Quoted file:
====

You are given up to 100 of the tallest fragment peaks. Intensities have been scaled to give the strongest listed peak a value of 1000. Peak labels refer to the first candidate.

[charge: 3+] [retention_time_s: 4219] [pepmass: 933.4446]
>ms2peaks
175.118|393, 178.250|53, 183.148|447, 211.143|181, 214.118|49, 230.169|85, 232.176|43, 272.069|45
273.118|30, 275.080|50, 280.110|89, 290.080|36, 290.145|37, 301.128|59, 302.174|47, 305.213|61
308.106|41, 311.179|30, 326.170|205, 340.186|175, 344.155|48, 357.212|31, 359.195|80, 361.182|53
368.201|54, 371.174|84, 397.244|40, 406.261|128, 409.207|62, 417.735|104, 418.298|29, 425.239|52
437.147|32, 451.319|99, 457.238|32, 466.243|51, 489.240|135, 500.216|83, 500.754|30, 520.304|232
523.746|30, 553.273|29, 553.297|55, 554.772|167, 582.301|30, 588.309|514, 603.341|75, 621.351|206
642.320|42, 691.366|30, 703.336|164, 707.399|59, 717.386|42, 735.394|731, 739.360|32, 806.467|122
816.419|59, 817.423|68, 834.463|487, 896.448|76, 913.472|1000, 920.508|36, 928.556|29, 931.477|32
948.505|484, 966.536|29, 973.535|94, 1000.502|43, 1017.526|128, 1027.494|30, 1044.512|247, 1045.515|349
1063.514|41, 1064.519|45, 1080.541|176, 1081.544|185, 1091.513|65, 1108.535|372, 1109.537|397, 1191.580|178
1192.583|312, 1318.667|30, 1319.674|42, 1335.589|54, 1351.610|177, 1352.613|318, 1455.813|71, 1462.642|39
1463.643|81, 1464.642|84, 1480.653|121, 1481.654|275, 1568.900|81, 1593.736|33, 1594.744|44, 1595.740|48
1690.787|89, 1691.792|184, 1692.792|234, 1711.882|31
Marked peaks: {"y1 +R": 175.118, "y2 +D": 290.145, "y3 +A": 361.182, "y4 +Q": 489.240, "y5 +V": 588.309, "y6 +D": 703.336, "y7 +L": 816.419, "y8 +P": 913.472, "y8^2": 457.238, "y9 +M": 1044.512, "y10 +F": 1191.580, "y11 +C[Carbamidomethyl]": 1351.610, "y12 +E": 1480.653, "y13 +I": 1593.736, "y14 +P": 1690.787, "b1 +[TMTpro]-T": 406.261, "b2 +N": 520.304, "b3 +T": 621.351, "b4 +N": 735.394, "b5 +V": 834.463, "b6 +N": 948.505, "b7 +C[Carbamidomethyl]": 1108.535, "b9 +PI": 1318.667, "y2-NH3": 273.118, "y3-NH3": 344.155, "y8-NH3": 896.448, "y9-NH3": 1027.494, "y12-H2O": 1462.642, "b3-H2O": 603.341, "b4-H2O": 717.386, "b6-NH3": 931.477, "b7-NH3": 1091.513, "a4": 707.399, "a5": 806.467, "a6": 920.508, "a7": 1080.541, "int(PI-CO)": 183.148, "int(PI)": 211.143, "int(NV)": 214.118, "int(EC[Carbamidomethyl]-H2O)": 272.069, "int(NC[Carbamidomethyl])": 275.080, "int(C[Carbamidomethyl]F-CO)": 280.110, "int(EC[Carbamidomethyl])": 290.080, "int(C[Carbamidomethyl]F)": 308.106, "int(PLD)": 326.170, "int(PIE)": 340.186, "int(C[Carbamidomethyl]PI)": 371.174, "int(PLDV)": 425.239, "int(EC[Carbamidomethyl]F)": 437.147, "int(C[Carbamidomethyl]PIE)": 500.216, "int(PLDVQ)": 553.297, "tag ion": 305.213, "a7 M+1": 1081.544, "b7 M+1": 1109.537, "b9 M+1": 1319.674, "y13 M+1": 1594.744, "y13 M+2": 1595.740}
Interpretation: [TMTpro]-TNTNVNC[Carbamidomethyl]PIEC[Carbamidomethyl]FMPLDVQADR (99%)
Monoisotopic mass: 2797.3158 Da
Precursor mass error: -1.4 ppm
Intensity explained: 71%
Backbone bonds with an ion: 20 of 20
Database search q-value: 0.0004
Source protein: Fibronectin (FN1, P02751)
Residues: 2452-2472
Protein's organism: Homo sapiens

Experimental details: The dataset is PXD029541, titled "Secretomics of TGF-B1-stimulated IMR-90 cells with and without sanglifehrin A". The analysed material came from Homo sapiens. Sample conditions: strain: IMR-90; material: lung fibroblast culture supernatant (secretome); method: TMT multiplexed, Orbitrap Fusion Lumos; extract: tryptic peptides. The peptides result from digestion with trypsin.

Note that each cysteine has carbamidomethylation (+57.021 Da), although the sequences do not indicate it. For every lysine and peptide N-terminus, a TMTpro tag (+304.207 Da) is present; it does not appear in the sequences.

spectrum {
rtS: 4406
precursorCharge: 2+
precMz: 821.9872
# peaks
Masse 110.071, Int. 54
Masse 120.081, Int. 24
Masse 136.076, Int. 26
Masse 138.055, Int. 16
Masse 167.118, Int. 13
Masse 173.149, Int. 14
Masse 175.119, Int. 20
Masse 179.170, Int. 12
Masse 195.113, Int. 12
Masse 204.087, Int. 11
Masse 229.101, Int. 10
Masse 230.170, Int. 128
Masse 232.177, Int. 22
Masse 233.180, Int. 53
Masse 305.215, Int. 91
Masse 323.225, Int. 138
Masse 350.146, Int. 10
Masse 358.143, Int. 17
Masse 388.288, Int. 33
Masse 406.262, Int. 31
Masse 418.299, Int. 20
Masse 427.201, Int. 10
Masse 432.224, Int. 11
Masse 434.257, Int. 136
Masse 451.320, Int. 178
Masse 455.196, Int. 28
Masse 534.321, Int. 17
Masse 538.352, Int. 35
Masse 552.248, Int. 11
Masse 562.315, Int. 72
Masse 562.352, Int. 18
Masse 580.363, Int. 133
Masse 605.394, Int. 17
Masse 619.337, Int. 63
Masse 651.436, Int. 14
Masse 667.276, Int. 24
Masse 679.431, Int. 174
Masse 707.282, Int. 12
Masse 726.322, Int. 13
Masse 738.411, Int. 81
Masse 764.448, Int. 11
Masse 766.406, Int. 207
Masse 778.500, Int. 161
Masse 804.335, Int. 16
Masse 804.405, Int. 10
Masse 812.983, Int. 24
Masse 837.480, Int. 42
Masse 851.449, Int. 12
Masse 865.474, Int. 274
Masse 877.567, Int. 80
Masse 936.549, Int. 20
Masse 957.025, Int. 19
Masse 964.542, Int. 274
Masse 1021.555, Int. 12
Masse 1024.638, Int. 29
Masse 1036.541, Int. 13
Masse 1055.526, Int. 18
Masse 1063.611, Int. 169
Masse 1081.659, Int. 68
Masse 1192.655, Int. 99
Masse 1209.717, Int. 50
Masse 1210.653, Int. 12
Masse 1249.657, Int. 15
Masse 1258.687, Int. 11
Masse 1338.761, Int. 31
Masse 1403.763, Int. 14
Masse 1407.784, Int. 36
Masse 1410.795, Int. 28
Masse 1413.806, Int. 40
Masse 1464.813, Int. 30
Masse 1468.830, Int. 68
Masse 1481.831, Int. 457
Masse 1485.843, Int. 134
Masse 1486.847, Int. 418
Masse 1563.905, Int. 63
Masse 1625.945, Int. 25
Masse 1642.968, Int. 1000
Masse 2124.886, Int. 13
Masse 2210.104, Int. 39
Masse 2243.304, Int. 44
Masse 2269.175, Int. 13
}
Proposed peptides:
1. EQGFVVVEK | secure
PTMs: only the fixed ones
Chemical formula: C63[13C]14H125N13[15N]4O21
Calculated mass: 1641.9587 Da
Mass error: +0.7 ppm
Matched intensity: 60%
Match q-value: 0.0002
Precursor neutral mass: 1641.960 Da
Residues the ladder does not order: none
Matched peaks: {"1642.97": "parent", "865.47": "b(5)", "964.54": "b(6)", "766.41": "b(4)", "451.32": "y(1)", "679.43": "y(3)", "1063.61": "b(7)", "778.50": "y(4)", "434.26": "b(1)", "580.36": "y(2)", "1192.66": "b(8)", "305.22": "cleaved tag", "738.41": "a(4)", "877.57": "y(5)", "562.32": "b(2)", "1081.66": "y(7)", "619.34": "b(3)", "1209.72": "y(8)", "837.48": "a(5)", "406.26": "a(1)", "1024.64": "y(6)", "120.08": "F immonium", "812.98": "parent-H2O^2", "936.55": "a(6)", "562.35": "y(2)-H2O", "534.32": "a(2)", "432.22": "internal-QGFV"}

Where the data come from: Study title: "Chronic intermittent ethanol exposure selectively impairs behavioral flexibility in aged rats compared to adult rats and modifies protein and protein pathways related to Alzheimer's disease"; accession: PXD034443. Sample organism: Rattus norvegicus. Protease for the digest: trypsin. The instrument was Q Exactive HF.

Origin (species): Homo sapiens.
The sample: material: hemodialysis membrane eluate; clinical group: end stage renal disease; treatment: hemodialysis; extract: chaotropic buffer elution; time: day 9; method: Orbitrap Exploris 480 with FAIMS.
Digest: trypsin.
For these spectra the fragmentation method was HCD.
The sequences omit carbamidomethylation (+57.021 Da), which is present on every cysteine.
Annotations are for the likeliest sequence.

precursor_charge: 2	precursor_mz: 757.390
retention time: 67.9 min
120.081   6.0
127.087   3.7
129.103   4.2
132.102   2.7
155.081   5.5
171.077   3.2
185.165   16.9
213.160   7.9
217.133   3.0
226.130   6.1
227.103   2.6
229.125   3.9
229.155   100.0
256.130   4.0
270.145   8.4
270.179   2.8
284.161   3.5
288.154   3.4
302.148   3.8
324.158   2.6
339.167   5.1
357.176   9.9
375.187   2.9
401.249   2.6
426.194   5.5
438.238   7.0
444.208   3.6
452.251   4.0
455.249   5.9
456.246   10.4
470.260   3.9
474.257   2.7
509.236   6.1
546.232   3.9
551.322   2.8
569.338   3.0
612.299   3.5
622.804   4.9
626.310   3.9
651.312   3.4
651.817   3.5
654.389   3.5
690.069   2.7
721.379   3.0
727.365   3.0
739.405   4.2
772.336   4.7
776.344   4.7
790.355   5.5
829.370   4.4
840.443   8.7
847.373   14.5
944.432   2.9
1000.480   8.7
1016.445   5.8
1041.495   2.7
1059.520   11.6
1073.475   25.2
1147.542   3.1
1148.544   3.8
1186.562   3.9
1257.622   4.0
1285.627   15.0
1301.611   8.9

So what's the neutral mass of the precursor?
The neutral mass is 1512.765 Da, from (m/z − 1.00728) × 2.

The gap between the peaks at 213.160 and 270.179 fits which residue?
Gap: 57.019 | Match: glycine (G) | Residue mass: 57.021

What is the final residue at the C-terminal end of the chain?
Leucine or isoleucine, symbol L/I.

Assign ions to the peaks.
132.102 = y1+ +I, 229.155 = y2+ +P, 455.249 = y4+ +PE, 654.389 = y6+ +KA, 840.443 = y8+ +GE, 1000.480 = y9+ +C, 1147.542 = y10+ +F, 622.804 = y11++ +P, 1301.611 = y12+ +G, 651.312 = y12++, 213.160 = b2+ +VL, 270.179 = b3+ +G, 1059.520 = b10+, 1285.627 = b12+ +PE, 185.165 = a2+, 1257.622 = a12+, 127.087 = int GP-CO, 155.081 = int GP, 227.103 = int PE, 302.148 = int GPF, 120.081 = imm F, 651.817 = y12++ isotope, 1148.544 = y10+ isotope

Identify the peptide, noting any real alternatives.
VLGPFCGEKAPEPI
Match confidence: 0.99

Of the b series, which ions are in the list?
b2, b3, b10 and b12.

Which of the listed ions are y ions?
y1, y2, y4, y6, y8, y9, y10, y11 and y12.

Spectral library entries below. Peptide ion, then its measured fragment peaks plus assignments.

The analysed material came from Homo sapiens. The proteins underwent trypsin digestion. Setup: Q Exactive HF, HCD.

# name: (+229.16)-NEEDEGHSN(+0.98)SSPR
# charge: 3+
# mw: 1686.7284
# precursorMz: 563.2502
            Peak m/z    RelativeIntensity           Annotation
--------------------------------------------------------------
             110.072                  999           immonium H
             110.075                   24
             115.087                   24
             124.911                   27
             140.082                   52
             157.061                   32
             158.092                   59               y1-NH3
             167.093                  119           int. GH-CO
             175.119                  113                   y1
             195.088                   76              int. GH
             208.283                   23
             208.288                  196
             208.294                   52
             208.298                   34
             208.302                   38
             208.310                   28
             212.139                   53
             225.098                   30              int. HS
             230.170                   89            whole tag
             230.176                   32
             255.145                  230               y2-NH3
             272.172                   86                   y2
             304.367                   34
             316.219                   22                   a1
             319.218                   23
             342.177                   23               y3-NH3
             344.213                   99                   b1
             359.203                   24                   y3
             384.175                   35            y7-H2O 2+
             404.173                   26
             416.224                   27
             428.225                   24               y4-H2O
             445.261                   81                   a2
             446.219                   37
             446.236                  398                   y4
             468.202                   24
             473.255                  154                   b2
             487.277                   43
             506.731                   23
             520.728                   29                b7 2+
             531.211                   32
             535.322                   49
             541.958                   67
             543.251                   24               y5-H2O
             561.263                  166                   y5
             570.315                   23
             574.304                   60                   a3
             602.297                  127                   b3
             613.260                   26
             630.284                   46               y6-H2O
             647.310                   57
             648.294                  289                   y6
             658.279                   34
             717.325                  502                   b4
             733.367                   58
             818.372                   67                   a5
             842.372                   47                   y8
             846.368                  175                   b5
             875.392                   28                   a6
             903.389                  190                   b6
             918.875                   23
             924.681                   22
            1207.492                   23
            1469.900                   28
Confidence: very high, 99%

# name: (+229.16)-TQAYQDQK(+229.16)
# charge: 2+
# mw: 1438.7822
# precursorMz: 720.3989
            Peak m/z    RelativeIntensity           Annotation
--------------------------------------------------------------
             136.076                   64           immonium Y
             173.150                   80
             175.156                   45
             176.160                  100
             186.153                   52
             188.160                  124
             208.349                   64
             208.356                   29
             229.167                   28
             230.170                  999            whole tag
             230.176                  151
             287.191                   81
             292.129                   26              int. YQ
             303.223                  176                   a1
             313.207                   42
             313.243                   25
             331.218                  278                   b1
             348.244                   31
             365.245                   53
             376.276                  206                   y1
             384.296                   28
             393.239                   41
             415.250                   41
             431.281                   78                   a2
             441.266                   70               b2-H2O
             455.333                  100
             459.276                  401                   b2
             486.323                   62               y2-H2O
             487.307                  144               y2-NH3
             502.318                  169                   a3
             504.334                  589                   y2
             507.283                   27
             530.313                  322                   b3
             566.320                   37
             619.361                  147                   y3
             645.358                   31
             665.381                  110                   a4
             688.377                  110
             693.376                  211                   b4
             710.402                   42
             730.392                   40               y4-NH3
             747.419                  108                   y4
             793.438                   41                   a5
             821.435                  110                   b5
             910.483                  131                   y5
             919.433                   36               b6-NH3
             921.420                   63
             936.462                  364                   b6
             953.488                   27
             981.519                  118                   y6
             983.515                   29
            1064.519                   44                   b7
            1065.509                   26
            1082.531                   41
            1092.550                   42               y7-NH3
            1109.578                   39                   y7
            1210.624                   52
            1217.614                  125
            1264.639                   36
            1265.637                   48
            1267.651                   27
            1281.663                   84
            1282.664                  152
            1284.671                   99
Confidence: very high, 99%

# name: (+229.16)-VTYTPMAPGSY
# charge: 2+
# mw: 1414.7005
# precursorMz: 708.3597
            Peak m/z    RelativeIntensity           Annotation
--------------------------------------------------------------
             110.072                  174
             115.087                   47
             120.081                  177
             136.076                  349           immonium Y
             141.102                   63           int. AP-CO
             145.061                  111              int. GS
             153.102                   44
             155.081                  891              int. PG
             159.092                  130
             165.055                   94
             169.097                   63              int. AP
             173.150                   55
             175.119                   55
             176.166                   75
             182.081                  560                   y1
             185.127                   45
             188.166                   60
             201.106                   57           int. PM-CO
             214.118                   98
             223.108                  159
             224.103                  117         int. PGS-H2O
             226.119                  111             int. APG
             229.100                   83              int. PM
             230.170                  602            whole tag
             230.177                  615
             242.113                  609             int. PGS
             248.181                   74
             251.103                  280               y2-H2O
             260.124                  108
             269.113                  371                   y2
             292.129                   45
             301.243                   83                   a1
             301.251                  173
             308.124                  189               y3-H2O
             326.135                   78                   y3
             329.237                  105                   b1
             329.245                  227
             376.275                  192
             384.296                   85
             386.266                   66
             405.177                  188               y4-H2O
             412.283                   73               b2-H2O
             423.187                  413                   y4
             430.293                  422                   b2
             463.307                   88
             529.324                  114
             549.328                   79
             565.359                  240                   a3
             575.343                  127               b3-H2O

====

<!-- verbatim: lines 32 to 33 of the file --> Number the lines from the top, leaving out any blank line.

precMz: 821.9872
# peaks